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Saturday, May 26, 2007


Before you whack or splat — consult the Insect Hotline

Some insects are highly revered in Japanese culture. While in the West, we may whack first and ask questions later, in Japan, you should really shouldn't go around indiscriminately killing insects. It may even be bad luck.

Celebrity bees such as this one number among the beloved hachi in Japan. AMY CHAVEZ PHOTO

I think the Japanese reverence for insects comes from their aesthetic qualities. You have to admit, insects are kinda cute. Those Martian-like antennae, those fairy wings, and those big beautiful eyes without the help of eye surgery.

So, in an attempt to create a better understanding between gaijin and Japanese insects, I have opened a hotline. When you have pressing questions about insects that require immediate action, just call the Insect Hotline.

Ring, Ring!

Oh, here is my first call on the Insect Hotline now.

"Insect Hotline. How may I help you?"

"There's a bee in my house. Will it offend the Japanese if I kill it?"

Most Japanese would never kill a bee, and instead will try to shoo it back outside through a window or door. In general, the Japanese are not especially fond of bees, or hachi. Celebrity bees, however, are an exception. You'll sometimes see very cute bees modeling in English-language-learning materials such as alphabet books, or appearing in children's books.

These are not mere renditions of bees, but are the bees who have risen to fame in their communities. Some of them go on to model for TV commercials and in print advertising. Perhaps this is why it is not a good idea to go a round killing bees. Indeed, bee very careful.

Ring, ring!

"My Japanese friends have asked me, on a Friday night, to drive 50 km into the countryside to watch flying insects! Is this for real?"

Oh yes. The one insect that can draw crowds in Japan is the firefly, or hotaru. Such is their capacity to draw spectators, that you'd think they would have built a stadium for them by now.

Going to see the fireflies reminds me of going to the drive-in movies, and very possibly they will soon come out with a firefly DVD so we don't have to travel so far to see them ourselves.

Fireflies have always struck me as rather indecisive creatures, but the Japanese think nothing of spending hours watching fireflies that hang out near streams in the countryside, and cruise up and down these strips.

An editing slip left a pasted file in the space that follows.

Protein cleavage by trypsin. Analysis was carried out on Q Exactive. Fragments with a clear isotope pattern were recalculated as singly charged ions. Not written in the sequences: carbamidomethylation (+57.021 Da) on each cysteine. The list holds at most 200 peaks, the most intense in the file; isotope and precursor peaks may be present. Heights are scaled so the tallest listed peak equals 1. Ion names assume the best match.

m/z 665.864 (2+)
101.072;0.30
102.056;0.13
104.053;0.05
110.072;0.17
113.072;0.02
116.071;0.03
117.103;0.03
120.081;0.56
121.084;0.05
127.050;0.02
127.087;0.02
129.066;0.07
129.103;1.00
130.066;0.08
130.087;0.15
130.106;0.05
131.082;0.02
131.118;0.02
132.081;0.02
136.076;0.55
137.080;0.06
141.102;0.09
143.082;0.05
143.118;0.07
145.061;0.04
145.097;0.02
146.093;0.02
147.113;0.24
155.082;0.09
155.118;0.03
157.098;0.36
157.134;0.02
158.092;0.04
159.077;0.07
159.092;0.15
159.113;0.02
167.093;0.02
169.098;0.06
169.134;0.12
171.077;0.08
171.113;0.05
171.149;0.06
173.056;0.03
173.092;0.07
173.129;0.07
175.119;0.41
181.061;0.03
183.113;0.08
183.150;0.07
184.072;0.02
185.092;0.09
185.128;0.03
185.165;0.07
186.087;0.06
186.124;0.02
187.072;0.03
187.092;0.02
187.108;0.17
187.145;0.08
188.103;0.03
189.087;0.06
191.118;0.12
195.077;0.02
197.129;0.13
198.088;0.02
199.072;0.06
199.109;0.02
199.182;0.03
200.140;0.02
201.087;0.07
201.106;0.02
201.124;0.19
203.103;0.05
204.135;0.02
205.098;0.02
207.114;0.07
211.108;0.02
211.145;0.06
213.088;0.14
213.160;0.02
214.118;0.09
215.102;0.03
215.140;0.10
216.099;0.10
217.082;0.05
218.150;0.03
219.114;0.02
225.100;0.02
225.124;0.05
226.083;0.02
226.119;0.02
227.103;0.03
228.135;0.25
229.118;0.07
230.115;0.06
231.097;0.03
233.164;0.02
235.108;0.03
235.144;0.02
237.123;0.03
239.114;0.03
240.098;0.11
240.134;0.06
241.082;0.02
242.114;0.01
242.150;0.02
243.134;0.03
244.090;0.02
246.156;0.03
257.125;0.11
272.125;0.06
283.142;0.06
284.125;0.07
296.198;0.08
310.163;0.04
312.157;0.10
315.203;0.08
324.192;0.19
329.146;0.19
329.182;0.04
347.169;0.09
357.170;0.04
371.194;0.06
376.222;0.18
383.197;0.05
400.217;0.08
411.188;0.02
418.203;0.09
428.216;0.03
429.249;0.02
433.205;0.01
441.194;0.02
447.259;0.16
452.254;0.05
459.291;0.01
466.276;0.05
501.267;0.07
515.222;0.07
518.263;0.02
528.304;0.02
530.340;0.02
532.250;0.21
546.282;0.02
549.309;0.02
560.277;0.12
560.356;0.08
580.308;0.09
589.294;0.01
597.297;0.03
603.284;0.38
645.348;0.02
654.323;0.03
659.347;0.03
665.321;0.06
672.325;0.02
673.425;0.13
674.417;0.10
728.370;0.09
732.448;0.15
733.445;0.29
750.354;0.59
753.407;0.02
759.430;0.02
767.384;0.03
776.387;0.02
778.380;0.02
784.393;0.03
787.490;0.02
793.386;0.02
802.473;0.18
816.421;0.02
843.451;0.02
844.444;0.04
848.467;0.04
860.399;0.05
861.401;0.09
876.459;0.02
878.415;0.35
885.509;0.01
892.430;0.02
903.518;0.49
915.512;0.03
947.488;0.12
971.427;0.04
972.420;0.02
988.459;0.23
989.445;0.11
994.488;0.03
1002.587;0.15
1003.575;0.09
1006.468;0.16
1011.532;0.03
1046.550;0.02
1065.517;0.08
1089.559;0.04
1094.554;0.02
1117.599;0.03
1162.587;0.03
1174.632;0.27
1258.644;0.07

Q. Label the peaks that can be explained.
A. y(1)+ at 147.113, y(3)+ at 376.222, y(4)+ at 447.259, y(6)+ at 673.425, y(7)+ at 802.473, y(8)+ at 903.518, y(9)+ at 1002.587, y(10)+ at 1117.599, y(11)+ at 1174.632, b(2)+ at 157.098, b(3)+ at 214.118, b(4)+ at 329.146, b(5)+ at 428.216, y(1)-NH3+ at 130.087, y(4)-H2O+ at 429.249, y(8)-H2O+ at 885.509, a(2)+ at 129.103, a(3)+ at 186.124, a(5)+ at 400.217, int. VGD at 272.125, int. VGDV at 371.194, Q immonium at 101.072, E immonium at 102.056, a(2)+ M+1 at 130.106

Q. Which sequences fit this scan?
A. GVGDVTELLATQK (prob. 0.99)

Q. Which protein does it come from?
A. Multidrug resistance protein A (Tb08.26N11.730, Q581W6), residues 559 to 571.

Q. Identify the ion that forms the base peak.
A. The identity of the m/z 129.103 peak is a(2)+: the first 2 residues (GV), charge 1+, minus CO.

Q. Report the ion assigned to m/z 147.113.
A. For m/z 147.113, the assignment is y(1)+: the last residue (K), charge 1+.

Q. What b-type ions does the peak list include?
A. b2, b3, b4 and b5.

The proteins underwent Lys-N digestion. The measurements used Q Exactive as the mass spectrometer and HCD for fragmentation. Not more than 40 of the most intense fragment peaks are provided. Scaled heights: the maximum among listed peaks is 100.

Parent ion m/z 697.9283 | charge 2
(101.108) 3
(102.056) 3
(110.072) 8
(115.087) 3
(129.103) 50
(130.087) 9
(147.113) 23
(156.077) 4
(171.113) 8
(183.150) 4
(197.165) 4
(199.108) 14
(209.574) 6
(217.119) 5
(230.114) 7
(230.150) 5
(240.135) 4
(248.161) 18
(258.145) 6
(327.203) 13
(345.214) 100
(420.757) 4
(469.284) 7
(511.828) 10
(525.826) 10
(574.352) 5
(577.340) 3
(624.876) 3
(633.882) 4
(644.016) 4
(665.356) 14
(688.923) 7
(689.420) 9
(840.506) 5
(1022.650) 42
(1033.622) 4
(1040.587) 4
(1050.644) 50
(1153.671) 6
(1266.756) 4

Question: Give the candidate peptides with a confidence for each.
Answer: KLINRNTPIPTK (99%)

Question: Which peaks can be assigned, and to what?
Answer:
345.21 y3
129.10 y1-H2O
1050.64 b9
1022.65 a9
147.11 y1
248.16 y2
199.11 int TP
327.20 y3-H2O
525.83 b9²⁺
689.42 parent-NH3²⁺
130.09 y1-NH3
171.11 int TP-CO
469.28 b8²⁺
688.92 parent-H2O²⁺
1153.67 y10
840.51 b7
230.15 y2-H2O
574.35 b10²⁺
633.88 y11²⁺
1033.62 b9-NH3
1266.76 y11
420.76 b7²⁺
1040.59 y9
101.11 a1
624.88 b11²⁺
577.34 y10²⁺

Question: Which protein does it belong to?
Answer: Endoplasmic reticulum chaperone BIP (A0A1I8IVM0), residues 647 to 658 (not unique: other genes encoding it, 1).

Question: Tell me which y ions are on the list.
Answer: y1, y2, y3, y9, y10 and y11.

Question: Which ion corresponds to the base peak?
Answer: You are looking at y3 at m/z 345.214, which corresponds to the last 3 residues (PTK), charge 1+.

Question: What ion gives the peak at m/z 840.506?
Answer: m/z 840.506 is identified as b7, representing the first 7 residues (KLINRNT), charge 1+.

I have to admit, however, that it can be a profound experience to watch these insects in mass. It makes you wonder if they aren't just out there cruising, and that maybe they are doing something important. Such as air traffic control. They could be the yellow flashing caution lights for insect intersections. Then again, maybe they're counting, doing Japan's census.

If you have the opportunity to watch them with your Japanese friends, do go. Besides, the fireflies do not seem to be intimidated by the large crawling insects with headlights.

Ring, Ring!

"There's a spider the size of a pizza in my genkan! What should I do?"

These very large, black spiders are called ashidake, perhaps meaning "only legs." They are harmless but extremely hairy creatures.

As a matter of fact, they are the only spiders I have ever seen with haircuts: mullets. It's really hard to get rid of ashidake because they are so big. They have a huge splat factor, and poison spray only merely stuns them for a few seconds. One option is to lasso them.

Besides, I don't think you really want to kill an ashidake. In Japan, it is bad luck to kill a spider in the morning. But even if you kill the spider in the afternoon, or at tea time, there is always a possibility of revenge.

Do you really want an extended family of spiders with mullet haircuts coming after you? I recommend instead, showing them to the door and asking them politely to leave. But if they do leave, be careful they don't take all your belongings with them.

Remember, do not whack, splat or exterminate, before calling the Insect Hotline.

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